THIS EVENT HAS BEEN POSTPONED UNTIL 2023-24.
Professor Deborah N. Archer of New York University School of Law will present the
David C. Baum Lecture on Civil Liberties and Civil Rights
“The Power and Persistence of Racism”
Professor Archer will broadly address racial justice, touching on housing, voting rights, and criminal legal system reform.
Free and open to the public.
Deborah N. Archer is Associate Dean and Co-Director of Clinical and Advocacy Programs, Professor of Clinical Law, and Co-Faculty Director of the Center on Race, Inequality, and the Law at NYU School of Law. Deborah is also the President of the American Civil Liberties Union and a leading expert in civil rights, civil liberties, and racial justice. She is an award-winning teacher and legal scholar whose articles have appeared in leading law reviews. Deborah has also offered commentary for numerous media outlets, including MSNBC, National Public Radio, CBS, Monocle, The Atlantic, and The New York Times.
Deborah is a graduate of Yale Law School, where she was awarded the Charles G. Albom Prize, and Smith College. She previously worked as an attorney with the American Civil Liberties Union and the NAACP Legal Defense and Educational Fund, Inc., where she litigated in the areas of voting rights, employment discrimination, and school desegregation. Deborah is also a former chair of the American Association of Law School's Section on Civil Rights and the Section on Minority Groups. She previously served as Chair of the New York City Civilian Complaint Review Board, the nation’s oldest and largest police oversight agency.
Deborah has been honored by numerous community organizations and legal institutions, including Yale Law School, Columbia Law School, Boston University School of Law, New York University, Smith College, New York Law School, the American Association of Law Schools, and the Law and Society Association. In 2021, the Law and Society Association awarded her the John Hope Franklin Prize, Honorable Mention for her article "'White Men's Roads Through Black Men's Homes': Advancing Racial Equity Through Highway Reconstruction" which appeared in the Vanderbilt Law Review. Deborah also received a 2021 Podell Distinguished Teaching Award, the 2020-2021 Jacob K. Javits Professorship from New York University, the 2021 Stephen Ellmann Memorial Clinical Scholarship Award from the American Association of Law Schools, the Otto L. Walter Distinguished Writing Award from New York Law School, and the Haywood Burns/Shanara Guilbert Award from the Northeast People of Color Legal Scholarship Conference.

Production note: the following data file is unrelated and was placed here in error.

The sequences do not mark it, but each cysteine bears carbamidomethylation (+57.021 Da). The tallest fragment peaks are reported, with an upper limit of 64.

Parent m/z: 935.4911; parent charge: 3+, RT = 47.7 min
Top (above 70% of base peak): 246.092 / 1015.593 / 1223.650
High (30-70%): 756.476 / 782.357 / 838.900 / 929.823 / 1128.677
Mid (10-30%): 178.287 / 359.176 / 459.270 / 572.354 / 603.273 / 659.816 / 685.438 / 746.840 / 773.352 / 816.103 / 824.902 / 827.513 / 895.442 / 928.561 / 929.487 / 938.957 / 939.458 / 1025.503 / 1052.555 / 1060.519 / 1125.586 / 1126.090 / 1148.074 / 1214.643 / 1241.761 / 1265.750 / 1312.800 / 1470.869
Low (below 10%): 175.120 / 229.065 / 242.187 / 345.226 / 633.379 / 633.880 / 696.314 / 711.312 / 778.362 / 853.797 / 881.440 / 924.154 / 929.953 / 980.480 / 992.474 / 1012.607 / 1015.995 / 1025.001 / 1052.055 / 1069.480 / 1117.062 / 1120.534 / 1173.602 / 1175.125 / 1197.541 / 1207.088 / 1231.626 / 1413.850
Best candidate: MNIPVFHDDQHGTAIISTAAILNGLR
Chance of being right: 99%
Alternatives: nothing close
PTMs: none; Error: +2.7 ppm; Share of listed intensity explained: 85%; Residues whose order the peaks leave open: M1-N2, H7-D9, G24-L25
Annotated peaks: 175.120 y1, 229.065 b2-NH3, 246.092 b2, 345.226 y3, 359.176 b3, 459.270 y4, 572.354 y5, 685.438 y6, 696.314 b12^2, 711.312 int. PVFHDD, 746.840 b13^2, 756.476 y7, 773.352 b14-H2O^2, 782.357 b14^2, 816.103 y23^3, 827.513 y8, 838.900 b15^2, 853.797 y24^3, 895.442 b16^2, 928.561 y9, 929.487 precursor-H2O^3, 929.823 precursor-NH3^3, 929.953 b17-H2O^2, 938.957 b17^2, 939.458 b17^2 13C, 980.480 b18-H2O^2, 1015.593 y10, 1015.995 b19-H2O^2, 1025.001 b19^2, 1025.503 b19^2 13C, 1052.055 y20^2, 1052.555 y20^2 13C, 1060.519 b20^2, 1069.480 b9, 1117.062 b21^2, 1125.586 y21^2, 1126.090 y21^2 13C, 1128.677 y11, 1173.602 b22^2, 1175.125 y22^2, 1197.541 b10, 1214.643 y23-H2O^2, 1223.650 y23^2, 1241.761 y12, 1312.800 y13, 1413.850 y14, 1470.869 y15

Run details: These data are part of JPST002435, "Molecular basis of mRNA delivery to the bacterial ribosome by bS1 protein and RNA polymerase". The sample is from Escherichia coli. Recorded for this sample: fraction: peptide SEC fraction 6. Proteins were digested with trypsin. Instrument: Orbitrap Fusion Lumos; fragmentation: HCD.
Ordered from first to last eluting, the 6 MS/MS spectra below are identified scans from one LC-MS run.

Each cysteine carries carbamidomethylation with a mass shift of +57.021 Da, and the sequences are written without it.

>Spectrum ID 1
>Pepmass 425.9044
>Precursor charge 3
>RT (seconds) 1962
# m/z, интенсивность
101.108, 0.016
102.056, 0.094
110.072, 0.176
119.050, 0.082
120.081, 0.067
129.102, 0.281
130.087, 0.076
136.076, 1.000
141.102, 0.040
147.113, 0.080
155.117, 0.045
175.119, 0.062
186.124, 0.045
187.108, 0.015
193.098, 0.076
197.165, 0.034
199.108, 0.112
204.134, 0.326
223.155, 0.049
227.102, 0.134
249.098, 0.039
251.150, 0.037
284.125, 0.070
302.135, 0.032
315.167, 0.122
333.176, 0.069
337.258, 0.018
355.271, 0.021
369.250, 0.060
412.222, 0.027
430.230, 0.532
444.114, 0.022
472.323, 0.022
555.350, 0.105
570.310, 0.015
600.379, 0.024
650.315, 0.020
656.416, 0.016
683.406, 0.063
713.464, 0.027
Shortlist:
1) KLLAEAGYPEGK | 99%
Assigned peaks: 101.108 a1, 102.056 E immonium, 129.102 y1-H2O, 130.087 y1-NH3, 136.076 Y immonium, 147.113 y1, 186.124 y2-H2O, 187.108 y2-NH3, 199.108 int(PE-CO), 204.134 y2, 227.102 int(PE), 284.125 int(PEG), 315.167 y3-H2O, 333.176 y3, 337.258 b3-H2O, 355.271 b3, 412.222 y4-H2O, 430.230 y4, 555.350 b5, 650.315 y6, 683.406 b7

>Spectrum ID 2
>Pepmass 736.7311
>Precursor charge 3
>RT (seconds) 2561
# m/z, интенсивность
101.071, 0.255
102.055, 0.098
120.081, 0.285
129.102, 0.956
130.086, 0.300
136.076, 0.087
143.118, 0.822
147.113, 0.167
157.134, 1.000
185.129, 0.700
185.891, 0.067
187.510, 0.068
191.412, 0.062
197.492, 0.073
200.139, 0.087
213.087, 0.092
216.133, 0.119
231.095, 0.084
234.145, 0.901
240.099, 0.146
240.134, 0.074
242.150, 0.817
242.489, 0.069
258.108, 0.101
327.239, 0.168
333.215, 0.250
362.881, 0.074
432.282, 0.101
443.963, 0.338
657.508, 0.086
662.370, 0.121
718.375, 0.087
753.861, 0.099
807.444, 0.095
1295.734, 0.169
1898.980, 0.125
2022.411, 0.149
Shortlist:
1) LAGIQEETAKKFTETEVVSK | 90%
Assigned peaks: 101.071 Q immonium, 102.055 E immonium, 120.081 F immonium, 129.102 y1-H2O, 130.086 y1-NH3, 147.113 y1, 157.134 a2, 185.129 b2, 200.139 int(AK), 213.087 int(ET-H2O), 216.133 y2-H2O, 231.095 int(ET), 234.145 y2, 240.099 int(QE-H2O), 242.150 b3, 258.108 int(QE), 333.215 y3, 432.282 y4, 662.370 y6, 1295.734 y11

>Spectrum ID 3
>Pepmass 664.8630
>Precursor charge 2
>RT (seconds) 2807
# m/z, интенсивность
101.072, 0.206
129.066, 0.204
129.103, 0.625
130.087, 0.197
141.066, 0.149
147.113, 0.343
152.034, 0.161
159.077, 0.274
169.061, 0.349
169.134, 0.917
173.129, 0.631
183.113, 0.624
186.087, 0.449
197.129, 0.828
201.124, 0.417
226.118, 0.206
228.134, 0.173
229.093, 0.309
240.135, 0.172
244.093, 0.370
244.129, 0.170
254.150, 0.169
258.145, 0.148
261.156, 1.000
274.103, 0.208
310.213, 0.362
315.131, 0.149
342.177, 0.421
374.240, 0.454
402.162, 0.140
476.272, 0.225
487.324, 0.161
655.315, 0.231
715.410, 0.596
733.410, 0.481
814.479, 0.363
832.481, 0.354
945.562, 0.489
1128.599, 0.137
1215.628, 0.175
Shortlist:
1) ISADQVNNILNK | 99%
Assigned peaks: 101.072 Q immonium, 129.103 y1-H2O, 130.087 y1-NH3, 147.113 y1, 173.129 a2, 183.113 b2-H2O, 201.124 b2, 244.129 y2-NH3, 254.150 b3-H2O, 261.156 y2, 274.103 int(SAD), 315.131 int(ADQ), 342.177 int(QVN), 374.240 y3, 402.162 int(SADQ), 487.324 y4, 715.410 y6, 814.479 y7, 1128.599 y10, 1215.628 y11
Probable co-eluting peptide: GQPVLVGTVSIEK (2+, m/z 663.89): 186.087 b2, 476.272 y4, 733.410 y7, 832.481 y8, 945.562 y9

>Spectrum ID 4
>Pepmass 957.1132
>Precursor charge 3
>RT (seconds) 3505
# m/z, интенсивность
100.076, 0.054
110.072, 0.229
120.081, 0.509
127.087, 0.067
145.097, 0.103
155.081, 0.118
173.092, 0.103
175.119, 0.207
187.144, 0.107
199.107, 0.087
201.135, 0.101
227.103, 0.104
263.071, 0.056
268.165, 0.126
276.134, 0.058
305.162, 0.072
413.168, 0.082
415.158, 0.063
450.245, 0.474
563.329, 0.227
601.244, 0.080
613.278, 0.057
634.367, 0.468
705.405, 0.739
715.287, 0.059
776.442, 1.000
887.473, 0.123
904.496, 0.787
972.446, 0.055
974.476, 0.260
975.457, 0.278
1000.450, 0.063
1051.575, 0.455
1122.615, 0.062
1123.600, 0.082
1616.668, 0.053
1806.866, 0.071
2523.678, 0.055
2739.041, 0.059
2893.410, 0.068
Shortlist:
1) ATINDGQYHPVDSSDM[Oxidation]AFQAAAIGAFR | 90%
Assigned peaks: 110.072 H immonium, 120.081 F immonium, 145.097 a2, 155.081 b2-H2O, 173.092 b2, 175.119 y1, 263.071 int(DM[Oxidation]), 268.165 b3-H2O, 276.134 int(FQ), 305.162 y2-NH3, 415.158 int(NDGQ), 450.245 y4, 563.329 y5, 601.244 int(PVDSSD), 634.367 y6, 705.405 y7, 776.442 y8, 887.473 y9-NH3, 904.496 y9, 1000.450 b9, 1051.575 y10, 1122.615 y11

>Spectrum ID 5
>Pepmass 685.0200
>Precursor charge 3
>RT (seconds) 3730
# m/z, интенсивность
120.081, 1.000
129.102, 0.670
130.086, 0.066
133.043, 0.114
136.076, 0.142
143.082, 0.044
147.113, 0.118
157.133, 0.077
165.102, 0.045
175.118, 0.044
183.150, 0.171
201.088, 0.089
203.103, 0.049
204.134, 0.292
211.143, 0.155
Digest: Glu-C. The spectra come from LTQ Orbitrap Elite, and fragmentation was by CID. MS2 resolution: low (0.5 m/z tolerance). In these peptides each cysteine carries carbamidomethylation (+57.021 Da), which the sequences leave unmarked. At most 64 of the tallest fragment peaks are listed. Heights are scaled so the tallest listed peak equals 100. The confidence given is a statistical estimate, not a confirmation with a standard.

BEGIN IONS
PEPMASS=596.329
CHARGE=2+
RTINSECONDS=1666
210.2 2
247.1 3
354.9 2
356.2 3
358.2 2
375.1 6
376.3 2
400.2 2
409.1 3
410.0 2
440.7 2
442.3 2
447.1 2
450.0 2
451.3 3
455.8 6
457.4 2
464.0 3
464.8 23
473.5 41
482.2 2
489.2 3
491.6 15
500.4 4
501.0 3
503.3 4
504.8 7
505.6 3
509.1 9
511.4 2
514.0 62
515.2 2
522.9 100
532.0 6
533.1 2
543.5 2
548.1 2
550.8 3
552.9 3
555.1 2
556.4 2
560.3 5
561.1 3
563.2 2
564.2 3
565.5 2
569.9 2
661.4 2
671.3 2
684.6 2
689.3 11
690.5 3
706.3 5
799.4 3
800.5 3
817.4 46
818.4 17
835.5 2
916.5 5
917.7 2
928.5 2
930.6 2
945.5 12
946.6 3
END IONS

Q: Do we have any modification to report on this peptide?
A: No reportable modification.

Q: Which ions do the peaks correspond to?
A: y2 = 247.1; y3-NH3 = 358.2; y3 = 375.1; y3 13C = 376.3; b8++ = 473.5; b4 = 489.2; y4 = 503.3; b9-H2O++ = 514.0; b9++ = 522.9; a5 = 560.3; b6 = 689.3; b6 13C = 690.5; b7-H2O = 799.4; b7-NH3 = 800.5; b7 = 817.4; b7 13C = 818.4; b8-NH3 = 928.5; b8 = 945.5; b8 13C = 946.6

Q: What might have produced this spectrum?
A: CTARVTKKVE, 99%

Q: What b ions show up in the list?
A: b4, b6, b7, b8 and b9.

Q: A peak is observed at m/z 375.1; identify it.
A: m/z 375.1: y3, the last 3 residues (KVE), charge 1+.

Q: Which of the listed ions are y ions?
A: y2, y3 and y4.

About the David C. Baum Memorial Lecture on Civil Liberties and Civil Rights
The family and friends of David C. Baum endowed the David C. Baum Memorial Lecture on Civil Liberties and Civil Rights not only in his memory, but at his request.
Deep concern for the dignity and rights of all people was central to Professor Baum’s character and activities. After receiving his undergraduate and legal education at Harvard University, Professor Baum served as law clerk for Justice Walter V. Schaefer of the Illinois Supreme Court, 1959-60. He then practiced law with the Chicago firm of Ross, McGowan, Hardies and O’Keefe until he joined the faculty of the University of Illinois College of Law in 1963.
Professor Baum was an inspiration to his student and colleagues, not only because of the excellence of his teaching, scholarship, and public service, but because of his remarkable human qualities. Conscientious and judicious, blending passion for justice with dispassionate objectivity, he inspired the highest level of discourse and endeavor in all who had the privilege of knowing and working with him.
It is hoped that the David C. Baum Memorial Lecture on Civil Liberties and Civil Rights will constitute a fitting memorial to a man whose unrelenting intellectual vigor and moral commitment made his presence in the world of law invaluable.
For more information:
Carolyn Turner, Assistant Dean for Administration